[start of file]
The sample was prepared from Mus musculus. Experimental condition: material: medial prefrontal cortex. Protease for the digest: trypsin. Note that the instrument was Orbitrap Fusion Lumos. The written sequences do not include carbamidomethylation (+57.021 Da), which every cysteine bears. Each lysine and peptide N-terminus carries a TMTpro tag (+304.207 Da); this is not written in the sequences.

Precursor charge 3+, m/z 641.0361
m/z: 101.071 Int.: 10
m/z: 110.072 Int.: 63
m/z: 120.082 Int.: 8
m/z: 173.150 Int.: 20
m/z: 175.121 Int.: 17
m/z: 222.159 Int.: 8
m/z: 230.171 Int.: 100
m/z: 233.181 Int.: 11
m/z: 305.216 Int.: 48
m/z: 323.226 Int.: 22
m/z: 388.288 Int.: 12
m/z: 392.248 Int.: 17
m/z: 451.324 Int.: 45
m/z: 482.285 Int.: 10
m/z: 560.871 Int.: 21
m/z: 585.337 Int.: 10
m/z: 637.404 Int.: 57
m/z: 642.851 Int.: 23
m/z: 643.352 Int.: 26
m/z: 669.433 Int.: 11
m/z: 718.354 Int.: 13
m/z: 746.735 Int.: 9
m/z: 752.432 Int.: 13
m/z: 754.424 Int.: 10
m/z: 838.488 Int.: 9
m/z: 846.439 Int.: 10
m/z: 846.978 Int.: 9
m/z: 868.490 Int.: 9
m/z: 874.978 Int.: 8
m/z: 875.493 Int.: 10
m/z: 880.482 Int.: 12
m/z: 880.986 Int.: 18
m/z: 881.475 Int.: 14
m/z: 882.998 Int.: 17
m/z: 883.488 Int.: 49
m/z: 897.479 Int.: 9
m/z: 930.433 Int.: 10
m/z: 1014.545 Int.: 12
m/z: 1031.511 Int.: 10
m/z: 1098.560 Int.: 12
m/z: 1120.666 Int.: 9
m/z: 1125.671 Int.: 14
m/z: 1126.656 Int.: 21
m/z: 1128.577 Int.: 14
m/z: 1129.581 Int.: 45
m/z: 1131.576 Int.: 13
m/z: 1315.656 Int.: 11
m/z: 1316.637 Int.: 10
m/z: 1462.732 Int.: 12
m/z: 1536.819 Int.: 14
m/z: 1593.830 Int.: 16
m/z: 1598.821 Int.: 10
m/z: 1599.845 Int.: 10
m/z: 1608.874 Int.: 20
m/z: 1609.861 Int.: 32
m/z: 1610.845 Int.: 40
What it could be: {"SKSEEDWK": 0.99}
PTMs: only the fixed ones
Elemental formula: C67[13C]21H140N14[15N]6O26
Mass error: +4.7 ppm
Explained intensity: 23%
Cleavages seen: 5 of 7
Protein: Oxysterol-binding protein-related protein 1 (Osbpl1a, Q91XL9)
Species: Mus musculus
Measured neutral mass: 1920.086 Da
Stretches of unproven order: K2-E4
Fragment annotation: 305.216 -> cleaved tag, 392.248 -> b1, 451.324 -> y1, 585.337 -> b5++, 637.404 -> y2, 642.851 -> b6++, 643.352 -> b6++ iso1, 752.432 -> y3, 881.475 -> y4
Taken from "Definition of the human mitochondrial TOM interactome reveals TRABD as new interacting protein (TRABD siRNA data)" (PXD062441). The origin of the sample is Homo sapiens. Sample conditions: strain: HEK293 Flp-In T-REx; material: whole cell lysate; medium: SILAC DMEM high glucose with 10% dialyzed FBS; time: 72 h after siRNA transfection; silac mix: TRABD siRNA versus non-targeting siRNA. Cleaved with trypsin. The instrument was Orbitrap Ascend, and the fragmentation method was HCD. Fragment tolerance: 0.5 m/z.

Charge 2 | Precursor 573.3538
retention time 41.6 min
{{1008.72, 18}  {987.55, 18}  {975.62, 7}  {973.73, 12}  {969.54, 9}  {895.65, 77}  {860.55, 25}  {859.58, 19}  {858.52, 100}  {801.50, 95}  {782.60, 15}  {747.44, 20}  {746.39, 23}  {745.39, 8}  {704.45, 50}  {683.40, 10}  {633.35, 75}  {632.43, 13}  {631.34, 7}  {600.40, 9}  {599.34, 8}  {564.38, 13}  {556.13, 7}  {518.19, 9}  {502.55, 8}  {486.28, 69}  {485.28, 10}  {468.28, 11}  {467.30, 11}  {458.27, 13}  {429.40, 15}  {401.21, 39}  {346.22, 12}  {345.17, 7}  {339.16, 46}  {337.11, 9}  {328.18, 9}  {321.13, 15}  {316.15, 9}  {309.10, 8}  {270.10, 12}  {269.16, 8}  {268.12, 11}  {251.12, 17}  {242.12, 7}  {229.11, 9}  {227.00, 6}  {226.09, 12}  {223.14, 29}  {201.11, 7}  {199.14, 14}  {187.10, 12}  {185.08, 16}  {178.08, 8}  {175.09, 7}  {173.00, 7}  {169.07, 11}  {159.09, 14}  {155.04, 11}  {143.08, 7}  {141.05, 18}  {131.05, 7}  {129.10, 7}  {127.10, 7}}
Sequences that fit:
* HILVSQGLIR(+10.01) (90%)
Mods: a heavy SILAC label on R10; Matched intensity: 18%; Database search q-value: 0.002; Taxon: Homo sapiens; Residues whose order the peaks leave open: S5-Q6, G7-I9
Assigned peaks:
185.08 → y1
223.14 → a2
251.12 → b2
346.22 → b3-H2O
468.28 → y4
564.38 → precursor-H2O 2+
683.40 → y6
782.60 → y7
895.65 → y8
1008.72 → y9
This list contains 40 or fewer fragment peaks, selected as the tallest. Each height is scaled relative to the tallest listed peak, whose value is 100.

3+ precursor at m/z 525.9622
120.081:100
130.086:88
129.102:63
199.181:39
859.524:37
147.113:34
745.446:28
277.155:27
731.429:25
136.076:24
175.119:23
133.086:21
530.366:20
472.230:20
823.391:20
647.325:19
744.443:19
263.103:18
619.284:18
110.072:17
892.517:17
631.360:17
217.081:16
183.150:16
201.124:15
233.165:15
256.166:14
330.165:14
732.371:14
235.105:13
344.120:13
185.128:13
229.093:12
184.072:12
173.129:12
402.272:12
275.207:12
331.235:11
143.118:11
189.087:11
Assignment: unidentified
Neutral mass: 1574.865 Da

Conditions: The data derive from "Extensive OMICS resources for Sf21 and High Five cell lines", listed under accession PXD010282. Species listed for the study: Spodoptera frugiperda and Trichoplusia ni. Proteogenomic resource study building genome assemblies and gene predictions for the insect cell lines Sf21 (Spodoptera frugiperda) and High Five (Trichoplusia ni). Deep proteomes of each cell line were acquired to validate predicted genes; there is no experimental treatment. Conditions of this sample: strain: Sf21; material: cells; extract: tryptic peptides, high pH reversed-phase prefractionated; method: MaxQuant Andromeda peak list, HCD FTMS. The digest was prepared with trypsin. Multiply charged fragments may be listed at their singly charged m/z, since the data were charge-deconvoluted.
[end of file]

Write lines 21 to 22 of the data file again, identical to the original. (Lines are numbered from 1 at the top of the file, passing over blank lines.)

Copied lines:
m/z: 643.352 Int.: 26
m/z: 669.433 Int.: 11